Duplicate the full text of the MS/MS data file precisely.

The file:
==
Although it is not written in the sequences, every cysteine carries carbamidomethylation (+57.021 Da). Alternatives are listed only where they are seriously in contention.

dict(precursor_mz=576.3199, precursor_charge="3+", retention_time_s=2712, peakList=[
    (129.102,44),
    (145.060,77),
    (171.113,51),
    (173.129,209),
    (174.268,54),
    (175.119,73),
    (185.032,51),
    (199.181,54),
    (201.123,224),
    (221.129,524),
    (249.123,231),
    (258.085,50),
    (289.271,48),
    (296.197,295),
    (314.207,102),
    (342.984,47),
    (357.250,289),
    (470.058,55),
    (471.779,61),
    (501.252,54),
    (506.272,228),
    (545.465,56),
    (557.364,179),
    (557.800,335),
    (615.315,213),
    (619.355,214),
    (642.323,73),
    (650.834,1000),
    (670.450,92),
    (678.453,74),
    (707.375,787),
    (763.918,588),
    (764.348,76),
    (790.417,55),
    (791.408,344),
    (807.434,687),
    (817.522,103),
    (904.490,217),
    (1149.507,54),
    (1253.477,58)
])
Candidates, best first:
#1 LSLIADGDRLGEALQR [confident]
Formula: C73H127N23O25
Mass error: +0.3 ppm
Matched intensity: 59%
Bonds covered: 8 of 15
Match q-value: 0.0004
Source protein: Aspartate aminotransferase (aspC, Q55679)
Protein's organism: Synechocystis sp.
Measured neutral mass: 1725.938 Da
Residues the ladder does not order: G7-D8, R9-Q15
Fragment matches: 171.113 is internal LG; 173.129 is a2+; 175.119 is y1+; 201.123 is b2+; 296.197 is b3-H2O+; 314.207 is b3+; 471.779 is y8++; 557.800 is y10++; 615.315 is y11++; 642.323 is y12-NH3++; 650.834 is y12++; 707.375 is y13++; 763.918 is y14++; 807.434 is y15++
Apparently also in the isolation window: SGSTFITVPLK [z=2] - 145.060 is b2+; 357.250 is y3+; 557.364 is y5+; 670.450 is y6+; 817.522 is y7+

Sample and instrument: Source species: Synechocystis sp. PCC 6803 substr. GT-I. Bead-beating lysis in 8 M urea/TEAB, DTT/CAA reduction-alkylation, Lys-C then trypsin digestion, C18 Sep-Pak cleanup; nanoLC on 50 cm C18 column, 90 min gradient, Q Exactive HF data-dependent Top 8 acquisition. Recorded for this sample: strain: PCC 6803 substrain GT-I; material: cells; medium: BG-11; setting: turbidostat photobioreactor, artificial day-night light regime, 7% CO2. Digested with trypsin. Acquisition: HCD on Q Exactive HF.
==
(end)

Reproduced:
Although it is not written in the sequences, every cysteine carries carbamidomethylation (+57.021 Da). Alternatives are listed only where they are seriously in contention.

dict(precursor_mz=576.3199, precursor_charge="3+", retention_time_s=2712, peakList=[
    (129.102,44),
    (145.060,77),
    (171.113,51),
    (173.129,209),
    (174.268,54),
    (175.119,73),
    (185.032,51),
    (199.181,54),
    (201.123,224),
    (221.129,524),
    (249.123,231),
    (258.085,50),
    (289.271,48),
    (296.197,295),
    (314.207,102),
    (342.984,47),
    (357.250,289),
    (470.058,55),
    (471.779,61),
    (501.252,54),
    (506.272,228),
    (545.465,56),
    (557.364,179),
    (557.800,335),
    (615.315,213),
    (619.355,214),
    (642.323,73),
    (650.834,1000),
    (670.450,92),
    (678.453,74),
    (707.375,787),
    (763.918,588),
    (764.348,76),
    (790.417,55),
    (791.408,344),
    (807.434,687),
    (817.522,103),
    (904.490,217),
    (1149.507,54),
    (1253.477,58)
])
Candidates, best first:
#1 LSLIADGDRLGEALQR [confident]
Formula: C73H127N23O25
Mass error: +0.3 ppm
Matched intensity: 59%
Bonds covered: 8 of 15
Match q-value: 0.0004
Source protein: Aspartate aminotransferase (aspC, Q55679)
Protein's organism: Synechocystis sp.
Measured neutral mass: 1725.938 Da
Residues the ladder does not order: G7-D8, R9-Q15
Fragment matches: 171.113 is internal LG; 173.129 is a2+; 175.119 is y1+; 201.123 is b2+; 296.197 is b3-H2O+; 314.207 is b3+; 471.779 is y8++; 557.800 is y10++; 615.315 is y11++; 642.323 is y12-NH3++; 650.834 is y12++; 707.375 is y13++; 763.918 is y14++; 807.434 is y15++
Apparently also in the isolation window: SGSTFITVPLK [z=2] - 145.060 is b2+; 357.250 is y3+; 557.364 is y5+; 670.450 is y6+; 817.522 is y7+

Sample and instrument: Source species: Synechocystis sp. PCC 6803 substr. GT-I. Bead-beating lysis in 8 M urea/TEAB, DTT/CAA reduction-alkylation, Lys-C then trypsin digestion, C18 Sep-Pak cleanup; nanoLC on 50 cm C18 column, 90 min gradient, Q Exactive HF data-dependent Top 8 acquisition. Recorded for this sample: strain: PCC 6803 substrain GT-I; material: cells; medium: BG-11; setting: turbidostat photobioreactor, artificial day-night light regime, 7% CO2. Digested with trypsin. Acquisition: HCD on Q Exactive HF.